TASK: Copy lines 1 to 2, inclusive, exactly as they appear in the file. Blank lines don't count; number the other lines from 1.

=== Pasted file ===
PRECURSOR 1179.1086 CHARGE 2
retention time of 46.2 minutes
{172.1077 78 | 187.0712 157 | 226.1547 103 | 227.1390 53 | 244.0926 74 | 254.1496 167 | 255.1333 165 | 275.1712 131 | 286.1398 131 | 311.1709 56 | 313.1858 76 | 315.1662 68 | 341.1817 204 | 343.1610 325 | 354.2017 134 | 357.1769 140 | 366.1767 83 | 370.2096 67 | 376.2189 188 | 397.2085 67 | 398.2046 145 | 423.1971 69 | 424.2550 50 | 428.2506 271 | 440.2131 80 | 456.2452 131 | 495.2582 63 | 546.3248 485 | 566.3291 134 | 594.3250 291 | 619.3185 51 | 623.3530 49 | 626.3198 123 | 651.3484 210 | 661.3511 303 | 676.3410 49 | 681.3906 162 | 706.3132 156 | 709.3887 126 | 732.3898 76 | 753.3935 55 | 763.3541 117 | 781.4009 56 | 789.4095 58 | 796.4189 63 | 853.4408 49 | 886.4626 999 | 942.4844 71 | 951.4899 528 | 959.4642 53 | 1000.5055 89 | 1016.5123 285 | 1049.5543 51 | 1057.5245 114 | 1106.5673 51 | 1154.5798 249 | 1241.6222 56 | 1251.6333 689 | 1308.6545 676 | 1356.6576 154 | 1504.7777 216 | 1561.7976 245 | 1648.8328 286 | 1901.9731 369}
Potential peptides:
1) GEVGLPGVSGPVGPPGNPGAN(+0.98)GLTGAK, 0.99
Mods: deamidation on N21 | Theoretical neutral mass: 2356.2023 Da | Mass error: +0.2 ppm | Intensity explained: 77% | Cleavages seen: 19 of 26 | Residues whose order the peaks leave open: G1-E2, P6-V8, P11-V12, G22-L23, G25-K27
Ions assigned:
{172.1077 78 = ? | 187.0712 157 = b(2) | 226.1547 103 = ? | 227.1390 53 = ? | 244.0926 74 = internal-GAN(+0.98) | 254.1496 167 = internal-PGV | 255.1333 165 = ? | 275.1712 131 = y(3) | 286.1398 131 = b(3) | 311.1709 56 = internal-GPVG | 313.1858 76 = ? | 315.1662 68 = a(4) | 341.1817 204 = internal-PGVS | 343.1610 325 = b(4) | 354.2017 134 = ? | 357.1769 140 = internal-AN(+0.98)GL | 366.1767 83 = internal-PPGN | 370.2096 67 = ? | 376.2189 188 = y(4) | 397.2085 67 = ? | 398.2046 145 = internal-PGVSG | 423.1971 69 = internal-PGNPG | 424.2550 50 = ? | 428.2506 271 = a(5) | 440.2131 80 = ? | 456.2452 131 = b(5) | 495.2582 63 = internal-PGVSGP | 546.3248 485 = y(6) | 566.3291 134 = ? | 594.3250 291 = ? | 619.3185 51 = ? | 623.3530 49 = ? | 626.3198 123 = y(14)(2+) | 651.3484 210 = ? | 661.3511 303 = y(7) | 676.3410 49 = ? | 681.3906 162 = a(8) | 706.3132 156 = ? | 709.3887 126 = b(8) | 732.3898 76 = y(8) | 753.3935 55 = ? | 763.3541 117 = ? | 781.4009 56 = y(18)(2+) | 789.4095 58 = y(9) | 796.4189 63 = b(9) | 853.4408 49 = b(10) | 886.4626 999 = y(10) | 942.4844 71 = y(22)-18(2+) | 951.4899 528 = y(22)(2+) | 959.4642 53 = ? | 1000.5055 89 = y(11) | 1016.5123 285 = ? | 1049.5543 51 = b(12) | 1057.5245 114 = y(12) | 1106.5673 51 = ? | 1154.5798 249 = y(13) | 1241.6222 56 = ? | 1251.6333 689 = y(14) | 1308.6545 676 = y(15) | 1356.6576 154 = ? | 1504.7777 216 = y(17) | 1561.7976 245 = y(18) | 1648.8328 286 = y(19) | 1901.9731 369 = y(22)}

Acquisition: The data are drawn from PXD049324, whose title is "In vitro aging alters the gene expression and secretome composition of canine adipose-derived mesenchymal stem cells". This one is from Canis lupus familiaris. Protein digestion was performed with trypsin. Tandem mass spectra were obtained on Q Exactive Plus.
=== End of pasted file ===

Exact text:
PRECURSOR 1179.1086 CHARGE 2
retention time of 46.2 minutes